Elderly age is not a negative predictive factor for virological response to therapy with pegylated interferon-α and ribavirin in chronic hepatitis C virus patients
Article first published online: 29 AUG 2013
© 2013 John Wiley & Sons A/S. Published by John Wiley & Sons Ltd
Volume 34, Issue 4, pages 551–557, April 2014
How to Cite
Liver Int. 2014: 34: 551–557
- Issue published online: 10 MAR 2014
- Article first published online: 29 AUG 2013
- Accepted manuscript online: 24 JUL 2013 08:17PM EST
- Manuscript Accepted: 22 JUL 2013
- Manuscript Received: 24 NOV 2012
- hepatitis C therapy;
- host factor;
- matched pair analysis;
- pegylated interferon-alfa;
Background & Aims
Age is frequently discussed as negative host factor to achieve a sustained virological response (SVR) to antiviral therapy of chronic hepatitis C. However, elderly patients often show advanced fibrosis/cirrhosis as known negative predictive factor. The aim of this study was to assess age as an independent predictive factor during antiviral therapy.
Overall, 516 hepatitis C patients were treated with pegylated interferon-α and ribavirin, thereof 66 patients ≥60 years. We analysed the impact of host factors (age, gender, fibrosis, haemoglobin, previous hepatitis C treatment) and viral factors (genotype, viral load) on SVR per therapy course by performing a generalized estimating equations (GEE) regression modelling, a matched pair analysis and a classification tree analysis.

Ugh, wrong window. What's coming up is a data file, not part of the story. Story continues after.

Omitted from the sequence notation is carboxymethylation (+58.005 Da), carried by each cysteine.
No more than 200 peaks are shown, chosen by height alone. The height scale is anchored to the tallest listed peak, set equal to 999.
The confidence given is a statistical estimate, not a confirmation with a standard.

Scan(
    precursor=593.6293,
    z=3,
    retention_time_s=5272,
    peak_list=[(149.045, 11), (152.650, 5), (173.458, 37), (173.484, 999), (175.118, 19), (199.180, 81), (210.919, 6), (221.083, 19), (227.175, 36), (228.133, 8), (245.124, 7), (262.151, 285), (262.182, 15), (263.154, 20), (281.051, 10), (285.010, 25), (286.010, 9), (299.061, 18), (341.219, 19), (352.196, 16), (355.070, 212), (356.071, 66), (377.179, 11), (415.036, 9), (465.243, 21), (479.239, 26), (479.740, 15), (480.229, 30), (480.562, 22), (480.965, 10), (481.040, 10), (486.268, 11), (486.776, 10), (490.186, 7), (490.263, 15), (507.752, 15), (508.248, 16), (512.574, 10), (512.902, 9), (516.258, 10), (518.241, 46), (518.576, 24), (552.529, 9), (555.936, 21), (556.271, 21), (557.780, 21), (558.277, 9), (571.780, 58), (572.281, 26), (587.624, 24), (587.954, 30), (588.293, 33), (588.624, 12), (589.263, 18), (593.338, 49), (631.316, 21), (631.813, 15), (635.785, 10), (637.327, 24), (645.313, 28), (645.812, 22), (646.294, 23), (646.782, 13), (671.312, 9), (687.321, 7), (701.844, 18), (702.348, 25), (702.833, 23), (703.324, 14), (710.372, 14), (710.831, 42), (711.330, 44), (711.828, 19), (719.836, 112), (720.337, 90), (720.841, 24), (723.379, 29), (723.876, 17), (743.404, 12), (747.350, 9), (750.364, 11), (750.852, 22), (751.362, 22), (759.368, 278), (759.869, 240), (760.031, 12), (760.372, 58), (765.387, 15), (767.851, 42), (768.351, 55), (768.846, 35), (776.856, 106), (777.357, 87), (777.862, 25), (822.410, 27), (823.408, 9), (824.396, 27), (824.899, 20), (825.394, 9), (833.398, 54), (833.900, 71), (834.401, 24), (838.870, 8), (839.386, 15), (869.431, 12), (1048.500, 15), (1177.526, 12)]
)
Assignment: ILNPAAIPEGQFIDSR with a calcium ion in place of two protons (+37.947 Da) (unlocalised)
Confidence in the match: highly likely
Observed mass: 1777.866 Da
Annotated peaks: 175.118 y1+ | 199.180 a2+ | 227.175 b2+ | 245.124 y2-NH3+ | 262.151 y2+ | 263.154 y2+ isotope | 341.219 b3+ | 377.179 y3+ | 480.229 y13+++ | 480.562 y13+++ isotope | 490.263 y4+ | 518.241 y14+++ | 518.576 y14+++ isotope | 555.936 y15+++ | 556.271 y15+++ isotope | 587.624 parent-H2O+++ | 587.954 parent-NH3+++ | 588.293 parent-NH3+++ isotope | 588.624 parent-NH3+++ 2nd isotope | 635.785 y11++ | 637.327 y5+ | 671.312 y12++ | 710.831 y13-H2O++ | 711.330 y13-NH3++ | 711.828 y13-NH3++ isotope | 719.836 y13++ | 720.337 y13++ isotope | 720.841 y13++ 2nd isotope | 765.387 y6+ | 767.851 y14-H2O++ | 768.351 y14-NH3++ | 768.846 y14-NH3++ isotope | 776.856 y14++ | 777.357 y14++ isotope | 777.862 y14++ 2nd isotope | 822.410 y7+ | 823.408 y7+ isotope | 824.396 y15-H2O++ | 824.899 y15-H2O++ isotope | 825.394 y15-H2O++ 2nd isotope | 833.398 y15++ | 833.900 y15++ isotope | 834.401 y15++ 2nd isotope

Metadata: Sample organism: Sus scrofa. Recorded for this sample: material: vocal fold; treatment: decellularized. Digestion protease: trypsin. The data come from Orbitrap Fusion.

Overall, SVR per therapy course was 42.9 and 26.1%, respectively, in young and elderly patients with hepatitis C virus (HCV) genotypes 1/4/6. The corresponding figures for HCV genotypes 2/3 were 74.4 and 84%. In the GEE model, age had no significant influence on achieving SVR. In matched pair analysis, SVR was not different in young and elderly patients (54.2 and 55.9% respectively; P = 0.795 in binominal test). In classification tree analysis, age was not a relevant splitting variable.
Age is not a significant predictive factor for achieving SVR, when relevant confounders are taken into account. As life expectancy in Western Europe at age 60 is more than 20 years, it is reasonable to treat chronic hepatitis C in selected elderly patients with relevant fibrosis or cirrhosis but without major concomitant diseases, as SVR improves survival and reduces carcinogenesis.